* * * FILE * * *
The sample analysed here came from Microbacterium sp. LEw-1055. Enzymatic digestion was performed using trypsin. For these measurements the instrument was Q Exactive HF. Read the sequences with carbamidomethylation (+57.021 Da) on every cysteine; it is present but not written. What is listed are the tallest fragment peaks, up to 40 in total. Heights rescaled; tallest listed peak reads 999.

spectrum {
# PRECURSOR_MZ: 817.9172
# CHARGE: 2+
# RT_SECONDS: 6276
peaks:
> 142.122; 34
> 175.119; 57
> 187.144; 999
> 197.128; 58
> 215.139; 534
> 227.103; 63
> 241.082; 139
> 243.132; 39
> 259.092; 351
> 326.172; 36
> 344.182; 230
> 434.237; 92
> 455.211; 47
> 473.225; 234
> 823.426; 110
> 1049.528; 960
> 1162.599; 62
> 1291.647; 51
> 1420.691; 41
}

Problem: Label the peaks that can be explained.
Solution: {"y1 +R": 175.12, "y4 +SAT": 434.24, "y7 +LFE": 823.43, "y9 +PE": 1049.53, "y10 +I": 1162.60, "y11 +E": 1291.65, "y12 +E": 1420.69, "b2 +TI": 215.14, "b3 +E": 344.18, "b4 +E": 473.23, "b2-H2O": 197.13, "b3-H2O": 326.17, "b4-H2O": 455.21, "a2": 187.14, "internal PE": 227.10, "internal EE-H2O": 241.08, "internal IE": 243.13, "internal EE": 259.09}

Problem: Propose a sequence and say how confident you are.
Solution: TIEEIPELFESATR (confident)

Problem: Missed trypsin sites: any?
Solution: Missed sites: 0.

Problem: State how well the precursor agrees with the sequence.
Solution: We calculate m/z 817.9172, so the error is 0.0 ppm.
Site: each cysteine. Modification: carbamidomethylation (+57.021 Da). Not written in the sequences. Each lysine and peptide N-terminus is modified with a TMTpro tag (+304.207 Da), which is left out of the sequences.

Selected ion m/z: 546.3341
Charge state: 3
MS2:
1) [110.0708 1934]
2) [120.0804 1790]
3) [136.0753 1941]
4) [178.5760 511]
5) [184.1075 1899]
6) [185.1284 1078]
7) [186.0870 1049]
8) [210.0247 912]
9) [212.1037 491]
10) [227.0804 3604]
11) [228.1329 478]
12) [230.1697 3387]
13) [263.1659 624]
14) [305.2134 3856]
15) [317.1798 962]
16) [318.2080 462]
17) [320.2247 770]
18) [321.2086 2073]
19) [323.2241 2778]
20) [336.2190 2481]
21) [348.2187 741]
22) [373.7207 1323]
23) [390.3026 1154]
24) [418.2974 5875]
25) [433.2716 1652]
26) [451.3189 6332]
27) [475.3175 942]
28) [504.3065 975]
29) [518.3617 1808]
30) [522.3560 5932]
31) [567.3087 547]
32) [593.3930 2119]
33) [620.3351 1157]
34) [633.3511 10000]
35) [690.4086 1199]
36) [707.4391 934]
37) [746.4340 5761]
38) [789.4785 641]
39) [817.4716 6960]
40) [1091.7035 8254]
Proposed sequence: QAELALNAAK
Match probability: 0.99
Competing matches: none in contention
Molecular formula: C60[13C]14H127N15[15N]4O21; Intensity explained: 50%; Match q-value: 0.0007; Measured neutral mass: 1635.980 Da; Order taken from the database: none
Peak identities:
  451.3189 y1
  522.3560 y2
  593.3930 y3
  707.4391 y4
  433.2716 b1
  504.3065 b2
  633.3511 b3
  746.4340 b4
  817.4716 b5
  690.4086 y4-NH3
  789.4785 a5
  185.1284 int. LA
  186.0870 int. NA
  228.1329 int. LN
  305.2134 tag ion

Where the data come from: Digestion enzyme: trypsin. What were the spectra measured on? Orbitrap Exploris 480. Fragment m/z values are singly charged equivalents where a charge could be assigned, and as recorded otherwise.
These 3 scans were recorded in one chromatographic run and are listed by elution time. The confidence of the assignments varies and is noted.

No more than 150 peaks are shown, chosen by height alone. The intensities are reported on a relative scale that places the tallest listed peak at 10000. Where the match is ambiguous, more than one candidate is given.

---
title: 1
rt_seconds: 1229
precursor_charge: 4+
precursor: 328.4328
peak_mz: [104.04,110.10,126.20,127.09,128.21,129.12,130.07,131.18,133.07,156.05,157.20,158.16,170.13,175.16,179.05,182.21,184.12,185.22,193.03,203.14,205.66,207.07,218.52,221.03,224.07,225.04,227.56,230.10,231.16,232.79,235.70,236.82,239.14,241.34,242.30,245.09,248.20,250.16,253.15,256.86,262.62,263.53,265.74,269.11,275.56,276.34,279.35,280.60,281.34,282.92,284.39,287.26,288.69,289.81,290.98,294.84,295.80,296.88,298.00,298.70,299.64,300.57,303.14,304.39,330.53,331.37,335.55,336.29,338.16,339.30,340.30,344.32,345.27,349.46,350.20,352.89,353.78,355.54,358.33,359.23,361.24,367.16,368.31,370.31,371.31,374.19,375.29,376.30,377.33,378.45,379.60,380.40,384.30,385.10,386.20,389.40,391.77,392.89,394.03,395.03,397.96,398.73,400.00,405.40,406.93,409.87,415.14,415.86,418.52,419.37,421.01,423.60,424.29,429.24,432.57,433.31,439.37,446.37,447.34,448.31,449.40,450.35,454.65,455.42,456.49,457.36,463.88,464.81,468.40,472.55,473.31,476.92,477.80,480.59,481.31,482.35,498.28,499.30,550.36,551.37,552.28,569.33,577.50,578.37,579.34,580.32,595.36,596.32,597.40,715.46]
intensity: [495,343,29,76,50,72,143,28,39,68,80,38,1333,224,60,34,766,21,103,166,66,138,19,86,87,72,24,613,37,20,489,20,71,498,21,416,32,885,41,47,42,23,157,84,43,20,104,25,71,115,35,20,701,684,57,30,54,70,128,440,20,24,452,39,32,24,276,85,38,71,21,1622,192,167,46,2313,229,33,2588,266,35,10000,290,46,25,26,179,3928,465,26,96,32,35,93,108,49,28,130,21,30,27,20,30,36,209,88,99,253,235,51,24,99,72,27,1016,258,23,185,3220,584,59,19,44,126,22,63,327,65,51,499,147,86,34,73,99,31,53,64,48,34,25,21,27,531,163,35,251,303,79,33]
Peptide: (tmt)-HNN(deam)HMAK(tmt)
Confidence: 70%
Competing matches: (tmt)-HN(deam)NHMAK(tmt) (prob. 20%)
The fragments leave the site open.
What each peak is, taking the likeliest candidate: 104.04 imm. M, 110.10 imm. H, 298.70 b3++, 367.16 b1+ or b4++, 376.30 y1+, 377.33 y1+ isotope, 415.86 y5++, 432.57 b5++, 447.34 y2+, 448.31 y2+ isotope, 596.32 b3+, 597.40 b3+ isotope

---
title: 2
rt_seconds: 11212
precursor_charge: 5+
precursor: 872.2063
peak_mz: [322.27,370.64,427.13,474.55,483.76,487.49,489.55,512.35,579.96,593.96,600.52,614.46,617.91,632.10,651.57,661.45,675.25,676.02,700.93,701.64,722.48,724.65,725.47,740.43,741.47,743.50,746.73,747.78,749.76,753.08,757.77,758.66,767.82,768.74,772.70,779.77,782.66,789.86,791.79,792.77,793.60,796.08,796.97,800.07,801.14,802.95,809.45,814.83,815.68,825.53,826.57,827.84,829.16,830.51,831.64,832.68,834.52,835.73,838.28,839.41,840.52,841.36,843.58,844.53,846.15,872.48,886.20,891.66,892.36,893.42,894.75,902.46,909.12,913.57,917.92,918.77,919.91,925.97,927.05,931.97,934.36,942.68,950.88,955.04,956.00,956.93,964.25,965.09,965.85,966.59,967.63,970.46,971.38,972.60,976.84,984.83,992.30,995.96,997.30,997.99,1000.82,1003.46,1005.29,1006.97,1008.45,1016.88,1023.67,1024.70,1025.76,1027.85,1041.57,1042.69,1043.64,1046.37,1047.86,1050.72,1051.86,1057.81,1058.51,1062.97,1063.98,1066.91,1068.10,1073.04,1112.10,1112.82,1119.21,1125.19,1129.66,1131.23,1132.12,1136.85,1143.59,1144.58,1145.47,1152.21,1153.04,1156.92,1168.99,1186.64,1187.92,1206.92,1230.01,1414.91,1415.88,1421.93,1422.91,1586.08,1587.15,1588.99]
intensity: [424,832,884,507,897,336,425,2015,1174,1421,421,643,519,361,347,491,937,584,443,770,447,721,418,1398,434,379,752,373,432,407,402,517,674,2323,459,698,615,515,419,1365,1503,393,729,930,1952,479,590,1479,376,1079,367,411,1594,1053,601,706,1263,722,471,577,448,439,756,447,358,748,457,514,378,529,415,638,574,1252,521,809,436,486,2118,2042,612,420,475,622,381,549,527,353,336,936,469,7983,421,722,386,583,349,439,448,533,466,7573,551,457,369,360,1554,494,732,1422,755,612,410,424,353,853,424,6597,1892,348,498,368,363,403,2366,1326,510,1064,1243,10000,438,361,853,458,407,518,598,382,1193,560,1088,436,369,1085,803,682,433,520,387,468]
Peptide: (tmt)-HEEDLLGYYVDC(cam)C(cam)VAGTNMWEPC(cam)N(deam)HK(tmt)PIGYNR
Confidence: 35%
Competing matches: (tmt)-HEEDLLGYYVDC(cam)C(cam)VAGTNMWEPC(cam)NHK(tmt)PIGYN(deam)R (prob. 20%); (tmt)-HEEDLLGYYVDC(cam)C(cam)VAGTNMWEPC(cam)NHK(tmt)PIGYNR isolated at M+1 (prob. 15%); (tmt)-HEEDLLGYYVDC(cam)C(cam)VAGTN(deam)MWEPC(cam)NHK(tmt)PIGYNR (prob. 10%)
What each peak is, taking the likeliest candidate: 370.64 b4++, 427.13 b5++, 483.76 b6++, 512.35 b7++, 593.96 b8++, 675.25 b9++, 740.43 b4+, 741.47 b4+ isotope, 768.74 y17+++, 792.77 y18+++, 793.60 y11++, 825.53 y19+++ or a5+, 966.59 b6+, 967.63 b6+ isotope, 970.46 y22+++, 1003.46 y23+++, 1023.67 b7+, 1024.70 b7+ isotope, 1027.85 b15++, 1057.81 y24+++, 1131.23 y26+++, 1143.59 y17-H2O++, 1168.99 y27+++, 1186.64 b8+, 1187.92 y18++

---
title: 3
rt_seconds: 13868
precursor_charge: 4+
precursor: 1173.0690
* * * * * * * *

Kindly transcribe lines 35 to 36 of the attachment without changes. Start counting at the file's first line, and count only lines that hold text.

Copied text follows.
Site: each cysteine. Modification: carbamidomethylation (+57.021 Da). Not written in the sequences. Each lysine and peptide N-terminus is modified with a TMTpro tag (+304.207 Da), which is left out of the sequences.

Selected ion m/z: 546.3341